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Has Le Pen detoxified the French far-right?

A protester at Sunday’s march. Telmo Pinto/SOPA Images/LightRocket/Getty

The mass demonstration against anti-Semitism in Paris on Sunday was meant to be an “apolitical” moment of national unity, says Solenn de Royer in Le Monde. Instead, the march will likely be remembered as a “before-and-after moment” for the far-right National Rally. In an obvious attempt to break away from the party’s anti-Semitic past, its MPs turned out in large numbers, including leader Marine Le Pen. Some commentators claim that their “symbolic relegation to the back of the procession” was a sign that National Rally remains “toxic”. But that’s wishful thinking. The party has become so mainstream now that several political figures, including former president Nicolas Sarkozy, endorsed its presence “without batting an eyelid”. Le Pen “couldn’t have asked for more”.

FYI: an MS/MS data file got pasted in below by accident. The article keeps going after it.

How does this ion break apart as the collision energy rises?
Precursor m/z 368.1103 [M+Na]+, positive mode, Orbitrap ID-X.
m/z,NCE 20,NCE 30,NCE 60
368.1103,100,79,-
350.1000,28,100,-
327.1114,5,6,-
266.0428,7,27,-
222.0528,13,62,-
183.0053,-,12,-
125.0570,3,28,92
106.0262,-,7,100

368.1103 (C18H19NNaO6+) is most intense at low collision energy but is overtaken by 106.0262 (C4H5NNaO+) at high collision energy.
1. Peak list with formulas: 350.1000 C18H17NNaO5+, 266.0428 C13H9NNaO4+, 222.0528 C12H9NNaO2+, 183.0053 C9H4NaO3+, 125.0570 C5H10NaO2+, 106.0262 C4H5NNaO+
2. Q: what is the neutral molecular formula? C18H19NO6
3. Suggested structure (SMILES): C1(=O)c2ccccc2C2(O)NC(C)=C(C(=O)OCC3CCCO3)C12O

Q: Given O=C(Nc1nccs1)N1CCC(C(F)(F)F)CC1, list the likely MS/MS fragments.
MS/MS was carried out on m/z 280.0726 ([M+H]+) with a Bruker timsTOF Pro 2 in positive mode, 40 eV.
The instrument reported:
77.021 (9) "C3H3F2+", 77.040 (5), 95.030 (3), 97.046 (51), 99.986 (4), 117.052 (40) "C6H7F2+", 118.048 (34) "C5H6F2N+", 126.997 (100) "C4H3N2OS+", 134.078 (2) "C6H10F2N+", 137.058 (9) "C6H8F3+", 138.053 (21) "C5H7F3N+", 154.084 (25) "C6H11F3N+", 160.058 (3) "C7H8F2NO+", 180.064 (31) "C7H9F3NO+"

Equally striking was the absence of Emmanuel Macron, who said he would join the march “in heart and in spirit” instead. Even the president’s staunchest supporters don’t understand his decision to stay away. He said he never takes part in such demonstrations, but his attitude is in stark contrast to that of his predecessors, François Mitterrand and François Hollande, who joined similar protests after a Jewish cemetery was desecrated by neo-Nazis in 1990 and the Charlie Hebdo attacks in 2015. The fight against anti-Semitism is “not a divisive issue, but one of concord”. For a president who regularly calls for “national unity”, to skip the march was a missed opportunity. In France, we have a saying: Les absents ont toujours tort. “The absent are always wrong.”